Is Your Library Ready for the Apocalypse?

“If I had known the world was ending, I would have brought better books.”   The Walking Dead

In the near future, there could very well be a zombie apocalypse.  Don’t laugh.  This highly scientific article describes how it could happen.  And obviously the CDC takes it seriously,  because they’re even selling T-shirts!

But hey, my odds of surviving any kind of zombie anything are slim. Even though I work out (sometimes), I’m still *ahem* curvaceous.  I have very poor hand/eye coordination, and no real survival skills, unless you count my ability to navigate a QuikTrip parking lot.  Let’s face it.  If the world were taken over by zombies, the only reason I wouldn’t be zombie-lunch is because I didn’t make it past breakfast.

But the relatively good news for me is that there ARE other end of the world scenarios that I could possibly survive.  The whole 2012 end of the world thing?   I’ve got a fighting chance to be one of the 5% survival rate, right?  After all, when it comes to species survival, brains have to count for something.   And because I have a nice basement, I could be one of the lucky ones in an asteroid impact, supernova or even certain kinds of alien invasion.

Ok, so assuming that there was a not-zombie apocalypse of some kind, and assuming that I survived,  I realize that my beloved Kindle would be useless.  After all, according to my extensive research (movies and sci-fi books), an apocalypse is recognizable by the absence of electricity, toilets and the internet.  Kind of like camping. This means forget about downloading directions on how to create a generator from paper clips, much less an e-book about local edible plant life, or instructions on how to treat radiation poisoning.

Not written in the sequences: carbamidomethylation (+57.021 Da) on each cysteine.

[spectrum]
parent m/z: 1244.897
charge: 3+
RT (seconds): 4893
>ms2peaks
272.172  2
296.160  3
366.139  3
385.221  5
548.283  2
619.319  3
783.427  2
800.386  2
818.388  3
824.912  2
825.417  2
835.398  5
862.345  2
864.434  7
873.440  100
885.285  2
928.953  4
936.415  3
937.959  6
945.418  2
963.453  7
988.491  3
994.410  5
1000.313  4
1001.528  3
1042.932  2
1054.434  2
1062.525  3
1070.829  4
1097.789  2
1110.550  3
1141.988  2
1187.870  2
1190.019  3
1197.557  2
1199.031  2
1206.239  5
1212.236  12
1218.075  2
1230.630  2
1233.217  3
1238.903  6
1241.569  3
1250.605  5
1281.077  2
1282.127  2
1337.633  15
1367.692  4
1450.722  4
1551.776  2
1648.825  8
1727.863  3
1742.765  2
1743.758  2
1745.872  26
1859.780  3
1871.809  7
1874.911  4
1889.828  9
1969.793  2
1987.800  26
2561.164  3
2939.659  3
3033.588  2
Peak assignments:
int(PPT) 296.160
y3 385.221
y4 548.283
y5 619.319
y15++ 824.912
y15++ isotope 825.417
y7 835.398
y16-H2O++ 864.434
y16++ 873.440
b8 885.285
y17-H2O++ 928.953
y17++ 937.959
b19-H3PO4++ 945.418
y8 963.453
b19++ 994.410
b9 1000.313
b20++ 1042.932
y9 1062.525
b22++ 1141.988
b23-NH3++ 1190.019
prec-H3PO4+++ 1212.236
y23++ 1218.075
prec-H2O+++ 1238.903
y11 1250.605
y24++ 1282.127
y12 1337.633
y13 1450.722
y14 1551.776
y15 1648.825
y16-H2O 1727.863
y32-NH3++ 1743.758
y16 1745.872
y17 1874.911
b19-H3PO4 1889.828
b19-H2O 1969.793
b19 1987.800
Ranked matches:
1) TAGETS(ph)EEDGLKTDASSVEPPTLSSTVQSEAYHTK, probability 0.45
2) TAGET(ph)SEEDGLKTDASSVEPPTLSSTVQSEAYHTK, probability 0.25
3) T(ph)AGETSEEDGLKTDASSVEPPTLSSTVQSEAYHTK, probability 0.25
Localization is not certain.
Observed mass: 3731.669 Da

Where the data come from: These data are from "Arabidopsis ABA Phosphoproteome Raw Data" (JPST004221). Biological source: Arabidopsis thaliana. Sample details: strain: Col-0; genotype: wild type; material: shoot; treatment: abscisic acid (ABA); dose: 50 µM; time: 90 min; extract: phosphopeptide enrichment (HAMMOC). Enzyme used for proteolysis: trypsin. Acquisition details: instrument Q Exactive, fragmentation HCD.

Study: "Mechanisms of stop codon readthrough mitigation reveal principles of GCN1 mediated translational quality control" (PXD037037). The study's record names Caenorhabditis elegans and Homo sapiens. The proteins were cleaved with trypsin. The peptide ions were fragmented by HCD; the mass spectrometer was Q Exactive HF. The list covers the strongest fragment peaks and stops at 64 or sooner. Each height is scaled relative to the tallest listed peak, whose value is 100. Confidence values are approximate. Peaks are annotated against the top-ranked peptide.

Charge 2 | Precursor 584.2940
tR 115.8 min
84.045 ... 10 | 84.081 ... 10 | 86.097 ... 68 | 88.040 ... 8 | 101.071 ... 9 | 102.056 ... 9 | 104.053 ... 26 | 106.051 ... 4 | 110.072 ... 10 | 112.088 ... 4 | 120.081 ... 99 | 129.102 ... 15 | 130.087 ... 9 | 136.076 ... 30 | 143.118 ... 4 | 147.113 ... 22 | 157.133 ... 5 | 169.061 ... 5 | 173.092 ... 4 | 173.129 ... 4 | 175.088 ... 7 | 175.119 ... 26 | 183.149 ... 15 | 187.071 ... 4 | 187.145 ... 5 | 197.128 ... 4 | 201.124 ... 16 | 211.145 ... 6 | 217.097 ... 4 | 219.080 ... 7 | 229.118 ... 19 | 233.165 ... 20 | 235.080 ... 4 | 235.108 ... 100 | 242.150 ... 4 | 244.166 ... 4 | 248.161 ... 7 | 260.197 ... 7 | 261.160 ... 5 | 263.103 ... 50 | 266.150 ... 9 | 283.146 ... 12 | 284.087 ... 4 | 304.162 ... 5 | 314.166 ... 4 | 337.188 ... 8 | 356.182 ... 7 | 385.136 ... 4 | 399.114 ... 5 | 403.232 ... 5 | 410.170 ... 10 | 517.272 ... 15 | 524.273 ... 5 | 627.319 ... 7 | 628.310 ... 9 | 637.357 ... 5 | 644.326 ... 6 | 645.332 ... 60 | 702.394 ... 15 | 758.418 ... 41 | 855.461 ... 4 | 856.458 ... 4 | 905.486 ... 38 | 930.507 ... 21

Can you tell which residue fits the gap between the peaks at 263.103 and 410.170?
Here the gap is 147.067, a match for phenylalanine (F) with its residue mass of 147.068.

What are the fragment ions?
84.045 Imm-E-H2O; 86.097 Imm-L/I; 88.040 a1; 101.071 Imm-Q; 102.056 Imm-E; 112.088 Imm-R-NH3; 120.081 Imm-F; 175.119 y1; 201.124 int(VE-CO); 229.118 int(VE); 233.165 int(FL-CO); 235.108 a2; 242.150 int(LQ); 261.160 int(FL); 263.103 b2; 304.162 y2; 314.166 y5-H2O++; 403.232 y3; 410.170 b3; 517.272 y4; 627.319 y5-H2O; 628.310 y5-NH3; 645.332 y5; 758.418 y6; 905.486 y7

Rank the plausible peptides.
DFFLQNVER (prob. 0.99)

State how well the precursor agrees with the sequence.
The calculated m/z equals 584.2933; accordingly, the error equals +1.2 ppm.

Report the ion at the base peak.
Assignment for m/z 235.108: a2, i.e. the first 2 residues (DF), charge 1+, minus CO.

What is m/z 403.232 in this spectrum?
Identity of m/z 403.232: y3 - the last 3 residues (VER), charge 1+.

We need real books, people!

According to a great, yet gloomy, Hecker article about academic libraries in a post-petroleum apocalypse, “Libraries that resisted the temptation to throw away or incinerate their paper resources and microforms in favor of the deceptive promise of digital resources will be filled with the intellectual and artistic treasures of ages of human striving, worth every effort to maintain and preserve” (193).  Uh oh.  This may not be so great for my library, which has embraced digital word with the kind of passion and fondling usually reserved for teenagers in cars.  However, there are plenty of real books left in other libraries…somewhere.

The best thing about an apocalypse is that I could possibly still have a job.  Hecker, relying on  on Roberto Vacca’s book The Coming Dark Age , says we will need librarians to be “informed generalists who understand and can interpret the texts they protect–this along with the ability to grow their own food and to clothe and shelter themselves” (194).  And yes, this means I need to be a badass with a gun or, “proficient in small arms,”  which will  “find extensive use in the war-lord dominated feudal system.”

Oh boy.

I’m a librarian and I may have a gun. Be afraid.  Be very afraid.

Citation for Hecker article:

 Hecker, Thomas E. “The Post-Petroleum Future Of Academic Libraries.” Journal Of Scholarly Publishing 38.4 (2007): 183-199. Library, Information Science & Technology Abstracts. Web. 14 Nov. 2011.

Note- The above is a repost in honor of the Mayan End of Days.  


About Ellie Kohler

I'm the Access and Learning Services Librarian at Rockhurst University, and was a founding member of the ILL Special Interest Group. My specialties include interlibrary loan, instruction, reference, circulation, reserves, and wrangling 40 (or so) student assistants. I continue to defy the librarian stereotype by keeping a cat-free household.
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